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This is a simple code

class Foo {

class Bar extends Foo {
public class Main {

public static void main(String[] args) throws Exception {

static void fn(Foo f) {
    System.out.println(f instanceof Foo ? "Foo" : "Bar");

My question is:How java knows that this null is Bar and not Foo? I know why the compiler chooses Bar and not Foo (because there is a conversion from foo to bar and from bar to foo and not vice-versa). But when the null arrives to the method , how it knows that it was from Bar? does null contain some information about the object which is assigned to?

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Null cannot be Bar or Foo. It is null. –  Tyler Treat Jan 19 '12 at 21:31

3 Answers 3

up vote 21 down vote accepted

You're reading it the wrong way. instanceof always evaluates to false for null references.

From the Java specification (emphasis mine):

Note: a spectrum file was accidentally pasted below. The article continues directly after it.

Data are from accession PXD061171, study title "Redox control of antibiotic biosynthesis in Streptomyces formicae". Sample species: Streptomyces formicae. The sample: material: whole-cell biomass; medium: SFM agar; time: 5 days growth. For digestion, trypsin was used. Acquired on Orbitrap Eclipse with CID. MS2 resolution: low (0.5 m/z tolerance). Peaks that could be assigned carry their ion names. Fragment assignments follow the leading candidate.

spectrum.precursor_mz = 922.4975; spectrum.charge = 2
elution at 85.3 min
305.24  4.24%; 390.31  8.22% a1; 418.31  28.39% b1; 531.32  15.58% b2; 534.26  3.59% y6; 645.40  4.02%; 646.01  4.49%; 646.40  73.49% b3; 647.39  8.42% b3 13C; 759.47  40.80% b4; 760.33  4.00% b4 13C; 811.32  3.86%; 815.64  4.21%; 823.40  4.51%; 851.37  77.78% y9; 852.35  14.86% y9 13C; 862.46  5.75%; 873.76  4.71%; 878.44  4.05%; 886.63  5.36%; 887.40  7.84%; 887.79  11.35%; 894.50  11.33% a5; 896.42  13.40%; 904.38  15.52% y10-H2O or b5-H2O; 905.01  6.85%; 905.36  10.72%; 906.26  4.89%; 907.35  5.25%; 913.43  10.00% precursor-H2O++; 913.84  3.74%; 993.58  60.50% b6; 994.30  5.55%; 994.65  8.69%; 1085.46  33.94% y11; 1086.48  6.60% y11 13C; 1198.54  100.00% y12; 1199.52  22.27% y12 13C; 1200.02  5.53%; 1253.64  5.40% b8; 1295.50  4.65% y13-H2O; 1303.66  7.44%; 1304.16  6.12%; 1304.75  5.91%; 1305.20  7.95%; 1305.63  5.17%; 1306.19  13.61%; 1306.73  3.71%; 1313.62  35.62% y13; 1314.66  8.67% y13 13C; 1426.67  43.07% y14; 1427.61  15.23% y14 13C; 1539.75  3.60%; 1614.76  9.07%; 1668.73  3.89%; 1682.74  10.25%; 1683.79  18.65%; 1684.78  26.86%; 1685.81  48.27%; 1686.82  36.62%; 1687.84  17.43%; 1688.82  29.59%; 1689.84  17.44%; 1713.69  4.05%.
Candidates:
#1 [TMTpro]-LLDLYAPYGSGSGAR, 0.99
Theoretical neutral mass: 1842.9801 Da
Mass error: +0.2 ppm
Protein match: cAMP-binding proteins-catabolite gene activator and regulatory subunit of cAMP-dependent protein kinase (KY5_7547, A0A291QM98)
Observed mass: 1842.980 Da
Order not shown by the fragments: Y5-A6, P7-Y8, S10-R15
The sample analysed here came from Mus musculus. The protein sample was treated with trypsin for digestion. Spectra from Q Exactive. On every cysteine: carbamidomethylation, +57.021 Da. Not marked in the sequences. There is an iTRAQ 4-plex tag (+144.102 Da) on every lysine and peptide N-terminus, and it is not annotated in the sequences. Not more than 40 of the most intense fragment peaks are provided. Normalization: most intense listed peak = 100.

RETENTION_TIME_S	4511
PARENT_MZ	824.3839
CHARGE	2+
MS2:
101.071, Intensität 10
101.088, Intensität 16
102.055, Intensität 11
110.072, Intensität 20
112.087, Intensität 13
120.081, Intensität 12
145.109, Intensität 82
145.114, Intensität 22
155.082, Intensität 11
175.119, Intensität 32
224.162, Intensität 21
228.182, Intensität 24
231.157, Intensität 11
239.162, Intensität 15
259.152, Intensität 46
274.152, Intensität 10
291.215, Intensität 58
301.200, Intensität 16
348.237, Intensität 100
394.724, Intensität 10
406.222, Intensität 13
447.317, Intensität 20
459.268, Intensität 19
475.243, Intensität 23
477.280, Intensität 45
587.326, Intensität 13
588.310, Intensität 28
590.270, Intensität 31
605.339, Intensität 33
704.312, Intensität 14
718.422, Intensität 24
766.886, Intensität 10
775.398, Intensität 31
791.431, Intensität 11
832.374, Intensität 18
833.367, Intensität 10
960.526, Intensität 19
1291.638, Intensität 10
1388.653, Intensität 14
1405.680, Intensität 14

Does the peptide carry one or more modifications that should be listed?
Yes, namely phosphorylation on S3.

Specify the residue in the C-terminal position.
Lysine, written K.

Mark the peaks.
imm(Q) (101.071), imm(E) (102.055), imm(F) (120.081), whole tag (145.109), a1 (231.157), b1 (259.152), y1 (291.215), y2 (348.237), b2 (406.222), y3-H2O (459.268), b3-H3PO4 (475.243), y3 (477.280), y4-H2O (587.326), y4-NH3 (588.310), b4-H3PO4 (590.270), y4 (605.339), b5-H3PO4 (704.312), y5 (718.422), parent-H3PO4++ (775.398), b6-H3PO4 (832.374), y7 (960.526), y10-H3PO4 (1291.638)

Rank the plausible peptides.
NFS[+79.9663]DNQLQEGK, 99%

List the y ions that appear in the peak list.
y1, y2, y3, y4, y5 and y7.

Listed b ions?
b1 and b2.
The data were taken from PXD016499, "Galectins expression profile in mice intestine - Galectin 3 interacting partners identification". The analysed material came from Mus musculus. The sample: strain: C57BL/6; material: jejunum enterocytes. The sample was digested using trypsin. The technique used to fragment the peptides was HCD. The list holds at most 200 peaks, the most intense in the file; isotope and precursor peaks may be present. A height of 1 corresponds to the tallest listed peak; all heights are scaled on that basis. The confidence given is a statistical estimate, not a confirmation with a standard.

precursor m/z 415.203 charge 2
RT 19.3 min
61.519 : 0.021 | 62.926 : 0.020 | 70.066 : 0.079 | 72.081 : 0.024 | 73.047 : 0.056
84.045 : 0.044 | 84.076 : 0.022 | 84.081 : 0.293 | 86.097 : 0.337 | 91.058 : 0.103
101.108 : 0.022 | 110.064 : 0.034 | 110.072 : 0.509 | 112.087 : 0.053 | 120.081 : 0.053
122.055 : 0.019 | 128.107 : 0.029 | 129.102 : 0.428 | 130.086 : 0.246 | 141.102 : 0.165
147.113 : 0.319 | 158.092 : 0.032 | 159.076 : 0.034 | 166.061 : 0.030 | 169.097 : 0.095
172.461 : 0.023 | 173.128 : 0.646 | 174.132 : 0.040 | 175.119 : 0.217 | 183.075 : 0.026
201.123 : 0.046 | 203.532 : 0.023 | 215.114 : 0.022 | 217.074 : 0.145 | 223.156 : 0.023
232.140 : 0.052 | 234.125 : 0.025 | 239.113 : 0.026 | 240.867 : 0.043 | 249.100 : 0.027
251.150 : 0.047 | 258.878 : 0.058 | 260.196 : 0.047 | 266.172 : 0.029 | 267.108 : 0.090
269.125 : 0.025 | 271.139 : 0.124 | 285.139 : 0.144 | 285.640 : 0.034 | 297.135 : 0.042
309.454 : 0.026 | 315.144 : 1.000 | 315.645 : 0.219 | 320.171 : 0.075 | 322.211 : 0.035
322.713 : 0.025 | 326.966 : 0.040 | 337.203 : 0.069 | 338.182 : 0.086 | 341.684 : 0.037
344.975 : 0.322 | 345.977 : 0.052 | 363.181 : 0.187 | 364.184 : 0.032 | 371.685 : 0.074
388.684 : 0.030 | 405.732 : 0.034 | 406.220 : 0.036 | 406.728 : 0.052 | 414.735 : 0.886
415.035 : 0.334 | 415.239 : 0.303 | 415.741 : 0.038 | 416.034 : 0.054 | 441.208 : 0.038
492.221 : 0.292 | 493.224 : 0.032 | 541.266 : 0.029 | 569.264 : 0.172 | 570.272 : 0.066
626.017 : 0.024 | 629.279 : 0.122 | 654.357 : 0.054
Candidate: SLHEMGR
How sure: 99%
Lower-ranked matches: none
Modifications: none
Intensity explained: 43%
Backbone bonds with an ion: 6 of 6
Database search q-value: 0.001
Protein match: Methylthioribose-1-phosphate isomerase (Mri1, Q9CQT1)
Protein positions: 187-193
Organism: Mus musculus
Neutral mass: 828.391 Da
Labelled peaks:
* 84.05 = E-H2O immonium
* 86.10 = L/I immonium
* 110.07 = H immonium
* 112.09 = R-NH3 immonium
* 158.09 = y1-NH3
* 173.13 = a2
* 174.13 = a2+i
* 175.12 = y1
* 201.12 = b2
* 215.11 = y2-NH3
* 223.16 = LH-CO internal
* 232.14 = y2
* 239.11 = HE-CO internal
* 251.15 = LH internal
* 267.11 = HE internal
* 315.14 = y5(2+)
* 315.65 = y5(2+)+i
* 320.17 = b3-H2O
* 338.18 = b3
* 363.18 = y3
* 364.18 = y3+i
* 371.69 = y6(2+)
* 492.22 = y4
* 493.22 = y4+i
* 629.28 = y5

At run time, the result of the instanceof operator is true if the value of the RelationalExpression is not null and the reference could be cast (§15.16) to the ReferenceType without raising a ClassCastException. Otherwise the result is false.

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Maybe more because null is no instance. However null can be assigned to every class. –  Joop Eggen Jan 19 '12 at 21:33
+1 perfect answer. –  apines Jan 19 '12 at 21:35

It is always false. Javac Knows it.

But you can use f.someStaticFunctionOfTheClassFoo(). So, your question is very interesting, only it needs to be edited.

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I don't see how mentioning static methods is useful here. –  Etienne de Martel Jan 19 '12 at 21:39

What do you mean by

How java knows that this null is Bar and not Foo?

null is neither Bar nor Foo. See Java method dispatch with null argument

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